Theses Doctoral

Demystifying Learner Success: Before, During, and After a Massive Open Online Course

Wang, Yuan

Massive Open Online Courses (MOOCs) have gained great popularity during a relatively short time frame. Yet, measuring MOOC learner success has been fairly challenging. The development of technology and scale of online education considerably outpace efforts to evaluate and understand how well it is succeeding at improving outcomes. As a response and after reviewing current literature and relevant theories, in this dissertation, three research directions have been identified, as critical steps toward better understanding MOOC success: 1.How does a learner’s motivation influence their outcomes? 2. How does a learner’s motivation influence their performance and engagement within a MOOC? 3. How does a learner’s performance and engagement within the course influence their outcomes? Given these three research questions, three studies have been conducted to analyze both MOOC learner motivation and learning activities via taking into account learner data before, during, and after taking a MOOC. This research considers success at two stages: during the course itself (course completion), and the student’s post-course career development. The results of Study 1 showed that course completers tend to be more interested in the course content, whereas non-completers tend to be more interested in MOOCs as a type of learning experience. Learners who complete the course tend to have more self-efficacy for their ability to complete the course, from the beginning. Grit and goal orientation are associated with course completion, with grit predicting course completion independently from intention to complete, and with comparable strength. Study 2 investigated 5 behavioral thresholds in addition to just looking at course completion alone and looked into how each of the 5 types may link to the different motivational aspects included in the pre-course survey. The results indicated that emerging patterns unique to the MOOC environment could be related to various learning needs that require engagement with the course materials on varied levels. For example, skipping introductory videos might relate to learners intention of focusing on a sub-set of the course materials. Results of Study 3 showed that career advancers earn better scores and are more likely to complete the course. Career advancers also engaged more frequently with all key course components such as course pages, lecture videos, assignment submissions, and discussion forums. However, when further examining interaction behaviors within discussion forums, advancers tend to be forum lurkers who frequently read the forums but were less likely to post, comment, or vote. The results of these studies can increase our understanding of MOOC learner success and help inform a framework that evaluates a MOOC learner’s success in a comprehensive way.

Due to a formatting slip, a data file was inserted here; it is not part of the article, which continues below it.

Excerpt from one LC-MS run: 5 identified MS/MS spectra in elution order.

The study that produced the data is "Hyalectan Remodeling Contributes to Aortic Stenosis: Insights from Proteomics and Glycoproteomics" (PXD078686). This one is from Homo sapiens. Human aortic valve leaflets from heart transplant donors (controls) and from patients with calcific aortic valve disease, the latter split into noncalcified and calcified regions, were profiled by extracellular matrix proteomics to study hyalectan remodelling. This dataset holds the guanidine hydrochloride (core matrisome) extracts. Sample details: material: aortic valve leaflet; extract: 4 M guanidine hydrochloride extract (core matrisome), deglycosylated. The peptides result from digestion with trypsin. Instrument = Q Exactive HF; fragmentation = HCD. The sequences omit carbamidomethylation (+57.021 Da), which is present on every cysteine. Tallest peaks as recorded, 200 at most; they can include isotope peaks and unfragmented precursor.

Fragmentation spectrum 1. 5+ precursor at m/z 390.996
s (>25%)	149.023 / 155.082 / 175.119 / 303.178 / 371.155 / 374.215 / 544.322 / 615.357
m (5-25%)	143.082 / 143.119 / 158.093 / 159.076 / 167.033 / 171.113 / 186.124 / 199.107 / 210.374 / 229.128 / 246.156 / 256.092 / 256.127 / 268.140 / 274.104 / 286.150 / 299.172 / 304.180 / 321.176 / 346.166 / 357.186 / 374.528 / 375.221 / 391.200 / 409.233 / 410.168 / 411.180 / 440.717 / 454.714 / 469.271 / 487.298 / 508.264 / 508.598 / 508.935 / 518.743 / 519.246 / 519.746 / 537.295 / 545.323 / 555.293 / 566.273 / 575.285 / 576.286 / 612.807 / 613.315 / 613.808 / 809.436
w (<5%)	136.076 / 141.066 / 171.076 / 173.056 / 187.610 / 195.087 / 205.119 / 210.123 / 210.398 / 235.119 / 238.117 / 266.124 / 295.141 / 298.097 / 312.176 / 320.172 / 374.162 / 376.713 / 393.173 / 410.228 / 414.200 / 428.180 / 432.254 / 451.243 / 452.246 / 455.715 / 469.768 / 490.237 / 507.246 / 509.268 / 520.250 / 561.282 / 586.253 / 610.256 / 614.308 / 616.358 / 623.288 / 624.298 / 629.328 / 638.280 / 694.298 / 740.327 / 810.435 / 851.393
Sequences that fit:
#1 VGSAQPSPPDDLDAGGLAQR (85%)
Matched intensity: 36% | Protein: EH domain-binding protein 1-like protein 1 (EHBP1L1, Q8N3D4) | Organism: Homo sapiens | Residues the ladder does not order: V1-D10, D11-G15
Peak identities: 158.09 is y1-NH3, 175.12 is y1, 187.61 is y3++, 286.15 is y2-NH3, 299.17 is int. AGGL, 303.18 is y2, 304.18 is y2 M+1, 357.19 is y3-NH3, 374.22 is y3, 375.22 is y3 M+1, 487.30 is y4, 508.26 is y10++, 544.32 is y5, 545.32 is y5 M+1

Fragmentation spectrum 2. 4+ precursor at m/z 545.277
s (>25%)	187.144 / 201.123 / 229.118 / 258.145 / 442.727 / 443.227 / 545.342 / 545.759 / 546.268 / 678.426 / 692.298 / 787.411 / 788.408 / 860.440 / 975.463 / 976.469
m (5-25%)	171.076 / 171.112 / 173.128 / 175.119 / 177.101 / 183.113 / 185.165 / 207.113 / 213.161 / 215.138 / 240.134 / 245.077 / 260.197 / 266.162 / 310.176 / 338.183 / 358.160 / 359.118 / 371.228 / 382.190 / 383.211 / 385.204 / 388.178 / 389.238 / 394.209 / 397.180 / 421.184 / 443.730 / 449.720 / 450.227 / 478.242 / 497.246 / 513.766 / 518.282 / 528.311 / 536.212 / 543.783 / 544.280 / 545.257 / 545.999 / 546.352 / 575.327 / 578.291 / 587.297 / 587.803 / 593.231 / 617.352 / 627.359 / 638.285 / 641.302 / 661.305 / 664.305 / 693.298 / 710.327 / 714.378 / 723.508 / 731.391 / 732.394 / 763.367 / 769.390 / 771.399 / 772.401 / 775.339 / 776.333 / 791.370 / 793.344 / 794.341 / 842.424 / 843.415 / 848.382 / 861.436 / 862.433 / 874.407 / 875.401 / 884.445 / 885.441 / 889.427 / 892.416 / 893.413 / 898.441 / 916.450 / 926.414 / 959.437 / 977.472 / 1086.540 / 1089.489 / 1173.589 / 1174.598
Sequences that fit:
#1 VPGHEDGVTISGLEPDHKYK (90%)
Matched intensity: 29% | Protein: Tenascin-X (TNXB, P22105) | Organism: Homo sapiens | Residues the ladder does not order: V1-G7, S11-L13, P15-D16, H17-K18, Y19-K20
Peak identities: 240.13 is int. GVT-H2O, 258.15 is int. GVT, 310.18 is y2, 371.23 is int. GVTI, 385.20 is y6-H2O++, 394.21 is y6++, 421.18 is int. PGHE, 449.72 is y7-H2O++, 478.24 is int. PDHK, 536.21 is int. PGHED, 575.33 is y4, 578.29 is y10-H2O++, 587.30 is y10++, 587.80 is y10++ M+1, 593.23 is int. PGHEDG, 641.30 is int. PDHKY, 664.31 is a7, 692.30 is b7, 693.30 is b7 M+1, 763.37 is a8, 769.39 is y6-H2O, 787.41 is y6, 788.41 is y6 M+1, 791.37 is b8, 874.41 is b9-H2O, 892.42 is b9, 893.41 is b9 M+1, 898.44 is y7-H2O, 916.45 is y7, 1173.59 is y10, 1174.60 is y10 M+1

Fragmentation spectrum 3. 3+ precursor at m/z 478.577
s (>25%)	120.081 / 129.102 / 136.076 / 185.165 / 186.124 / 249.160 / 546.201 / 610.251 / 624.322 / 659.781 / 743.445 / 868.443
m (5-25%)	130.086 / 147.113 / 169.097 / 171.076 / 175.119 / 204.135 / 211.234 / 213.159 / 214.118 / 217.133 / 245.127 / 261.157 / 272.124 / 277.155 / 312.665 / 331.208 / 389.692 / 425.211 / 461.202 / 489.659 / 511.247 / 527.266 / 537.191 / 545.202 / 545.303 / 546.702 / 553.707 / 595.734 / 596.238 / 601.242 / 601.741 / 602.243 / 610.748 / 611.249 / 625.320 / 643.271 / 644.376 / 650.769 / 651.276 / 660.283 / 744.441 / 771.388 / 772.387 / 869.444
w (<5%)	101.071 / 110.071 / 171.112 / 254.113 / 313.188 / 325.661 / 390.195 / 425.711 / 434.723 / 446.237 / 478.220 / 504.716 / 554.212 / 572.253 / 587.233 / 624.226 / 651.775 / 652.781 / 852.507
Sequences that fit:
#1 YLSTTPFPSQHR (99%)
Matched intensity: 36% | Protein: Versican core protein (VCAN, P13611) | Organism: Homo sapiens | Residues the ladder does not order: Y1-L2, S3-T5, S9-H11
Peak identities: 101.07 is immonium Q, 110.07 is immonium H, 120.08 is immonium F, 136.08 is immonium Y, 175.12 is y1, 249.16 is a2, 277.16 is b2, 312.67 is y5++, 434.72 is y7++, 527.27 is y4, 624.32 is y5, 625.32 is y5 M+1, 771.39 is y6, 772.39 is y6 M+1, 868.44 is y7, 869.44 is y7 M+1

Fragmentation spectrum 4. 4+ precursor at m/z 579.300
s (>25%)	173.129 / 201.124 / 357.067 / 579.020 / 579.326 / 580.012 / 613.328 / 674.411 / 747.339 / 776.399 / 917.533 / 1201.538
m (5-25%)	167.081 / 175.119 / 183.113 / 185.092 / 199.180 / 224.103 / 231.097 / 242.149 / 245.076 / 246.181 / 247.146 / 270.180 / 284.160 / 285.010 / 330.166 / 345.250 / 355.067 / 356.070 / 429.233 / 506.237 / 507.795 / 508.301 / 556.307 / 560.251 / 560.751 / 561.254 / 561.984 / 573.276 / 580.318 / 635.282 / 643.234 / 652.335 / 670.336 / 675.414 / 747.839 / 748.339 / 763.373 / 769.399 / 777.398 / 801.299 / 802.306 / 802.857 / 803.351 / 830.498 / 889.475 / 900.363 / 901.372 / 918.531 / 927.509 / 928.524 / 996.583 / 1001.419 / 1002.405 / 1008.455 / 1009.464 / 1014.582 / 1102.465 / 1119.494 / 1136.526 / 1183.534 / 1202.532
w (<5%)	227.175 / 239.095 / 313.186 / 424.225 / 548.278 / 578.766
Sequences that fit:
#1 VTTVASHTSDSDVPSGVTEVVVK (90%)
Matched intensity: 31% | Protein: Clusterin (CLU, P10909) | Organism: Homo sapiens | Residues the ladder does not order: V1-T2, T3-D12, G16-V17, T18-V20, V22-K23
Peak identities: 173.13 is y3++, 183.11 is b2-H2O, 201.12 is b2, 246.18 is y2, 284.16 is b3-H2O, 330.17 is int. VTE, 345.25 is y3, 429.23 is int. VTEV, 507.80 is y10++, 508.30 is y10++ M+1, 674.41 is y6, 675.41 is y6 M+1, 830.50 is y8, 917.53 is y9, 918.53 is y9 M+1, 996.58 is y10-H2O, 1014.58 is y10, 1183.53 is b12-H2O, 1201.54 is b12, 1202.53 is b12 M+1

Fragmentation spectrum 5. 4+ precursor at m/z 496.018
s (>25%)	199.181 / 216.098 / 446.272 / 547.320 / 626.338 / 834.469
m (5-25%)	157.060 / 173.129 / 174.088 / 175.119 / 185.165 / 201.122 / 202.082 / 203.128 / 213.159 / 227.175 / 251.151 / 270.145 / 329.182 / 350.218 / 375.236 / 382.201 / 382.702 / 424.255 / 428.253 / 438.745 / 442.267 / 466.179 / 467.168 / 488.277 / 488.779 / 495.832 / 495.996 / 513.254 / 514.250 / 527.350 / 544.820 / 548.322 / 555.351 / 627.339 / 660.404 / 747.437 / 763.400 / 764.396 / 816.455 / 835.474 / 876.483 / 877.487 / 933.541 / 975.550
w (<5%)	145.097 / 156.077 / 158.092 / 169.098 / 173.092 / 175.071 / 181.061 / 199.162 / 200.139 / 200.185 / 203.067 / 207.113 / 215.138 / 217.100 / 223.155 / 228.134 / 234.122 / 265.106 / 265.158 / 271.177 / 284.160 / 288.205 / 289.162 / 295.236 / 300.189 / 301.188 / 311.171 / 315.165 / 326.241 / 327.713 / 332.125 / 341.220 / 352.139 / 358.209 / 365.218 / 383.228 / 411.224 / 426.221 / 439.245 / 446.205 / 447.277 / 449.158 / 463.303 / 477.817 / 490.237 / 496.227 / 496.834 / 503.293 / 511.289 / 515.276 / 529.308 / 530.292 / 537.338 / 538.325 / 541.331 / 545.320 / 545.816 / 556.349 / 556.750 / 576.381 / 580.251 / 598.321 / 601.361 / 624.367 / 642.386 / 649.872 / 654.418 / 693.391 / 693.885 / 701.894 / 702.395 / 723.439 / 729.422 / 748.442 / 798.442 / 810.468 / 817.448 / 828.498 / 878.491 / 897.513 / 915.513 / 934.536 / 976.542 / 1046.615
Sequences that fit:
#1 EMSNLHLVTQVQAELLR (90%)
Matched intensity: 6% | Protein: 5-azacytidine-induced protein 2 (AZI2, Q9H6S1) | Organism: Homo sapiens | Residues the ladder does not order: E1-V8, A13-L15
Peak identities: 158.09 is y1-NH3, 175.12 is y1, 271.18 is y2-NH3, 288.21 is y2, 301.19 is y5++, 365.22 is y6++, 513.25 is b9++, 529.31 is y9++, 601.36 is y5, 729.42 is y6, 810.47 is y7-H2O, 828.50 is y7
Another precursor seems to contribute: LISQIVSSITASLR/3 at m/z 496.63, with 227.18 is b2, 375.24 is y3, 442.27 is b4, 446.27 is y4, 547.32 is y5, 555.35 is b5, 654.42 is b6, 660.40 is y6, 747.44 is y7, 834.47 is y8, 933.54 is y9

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More About This Work

Academic Units
Cognitive Studies in Education
Thesis Advisors
Baker, Ryan
Ph.D., Columbia University
Published Here
August 5, 2017